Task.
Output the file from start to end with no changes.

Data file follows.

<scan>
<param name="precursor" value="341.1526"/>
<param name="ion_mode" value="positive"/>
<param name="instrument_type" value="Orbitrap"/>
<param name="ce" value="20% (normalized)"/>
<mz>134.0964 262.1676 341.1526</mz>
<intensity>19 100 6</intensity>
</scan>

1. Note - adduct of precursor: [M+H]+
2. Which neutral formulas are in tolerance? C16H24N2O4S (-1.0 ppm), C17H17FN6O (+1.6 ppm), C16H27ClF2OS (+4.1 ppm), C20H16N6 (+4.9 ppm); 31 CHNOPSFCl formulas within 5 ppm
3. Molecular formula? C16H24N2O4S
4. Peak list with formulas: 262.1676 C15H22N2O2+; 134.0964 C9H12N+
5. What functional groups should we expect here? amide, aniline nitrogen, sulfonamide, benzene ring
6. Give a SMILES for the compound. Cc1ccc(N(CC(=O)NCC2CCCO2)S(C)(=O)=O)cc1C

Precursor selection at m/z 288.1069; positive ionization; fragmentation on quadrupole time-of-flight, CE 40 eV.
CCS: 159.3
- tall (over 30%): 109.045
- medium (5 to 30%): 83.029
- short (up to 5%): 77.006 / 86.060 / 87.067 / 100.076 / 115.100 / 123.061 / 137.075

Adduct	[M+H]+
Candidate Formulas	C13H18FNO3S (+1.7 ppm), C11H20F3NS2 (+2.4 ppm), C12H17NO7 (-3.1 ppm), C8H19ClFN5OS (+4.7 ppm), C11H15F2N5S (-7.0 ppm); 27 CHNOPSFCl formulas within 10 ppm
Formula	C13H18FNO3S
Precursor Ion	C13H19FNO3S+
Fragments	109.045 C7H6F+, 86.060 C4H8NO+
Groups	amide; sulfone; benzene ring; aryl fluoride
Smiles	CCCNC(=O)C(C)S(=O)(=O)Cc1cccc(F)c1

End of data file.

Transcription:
<scan>
<param name="precursor" value="341.1526"/>
<param name="ion_mode" value="positive"/>
<param name="instrument_type" value="Orbitrap"/>
<param name="ce" value="20% (normalized)"/>
<mz>134.0964 262.1676 341.1526</mz>
<intensity>19 100 6</intensity>
</scan>

1. Note - adduct of precursor: [M+H]+
2. Which neutral formulas are in tolerance? C16H24N2O4S (-1.0 ppm), C17H17FN6O (+1.6 ppm), C16H27ClF2OS (+4.1 ppm), C20H16N6 (+4.9 ppm); 31 CHNOPSFCl formulas within 5 ppm
3. Molecular formula? C16H24N2O4S
4. Peak list with formulas: 262.1676 C15H22N2O2+; 134.0964 C9H12N+
5. What functional groups should we expect here? amide, aniline nitrogen, sulfonamide, benzene ring
6. Give a SMILES for the compound. Cc1ccc(N(CC(=O)NCC2CCCO2)S(C)(=O)=O)cc1C

Precursor selection at m/z 288.1069; positive ionization; fragmentation on quadrupole time-of-flight, CE 40 eV.
CCS: 159.3
- tall (over 30%): 109.045
- medium (5 to 30%): 83.029
- short (up to 5%): 77.006 / 86.060 / 87.067 / 100.076 / 115.100 / 123.061 / 137.075

Adduct	[M+H]+
Candidate Formulas	C13H18FNO3S (+1.7 ppm), C11H20F3NS2 (+2.4 ppm), C12H17NO7 (-3.1 ppm), C8H19ClFN5OS (+4.7 ppm), C11H15F2N5S (-7.0 ppm); 27 CHNOPSFCl formulas within 10 ppm
Formula	C13H18FNO3S
Precursor Ion	C13H19FNO3S+
Fragments	109.045 C7H6F+, 86.060 C4H8NO+
Groups	amide; sulfone; benzene ring; aryl fluoride
Smiles	CCCNC(=O)C(C)S(=O)(=O)Cc1cccc(F)c1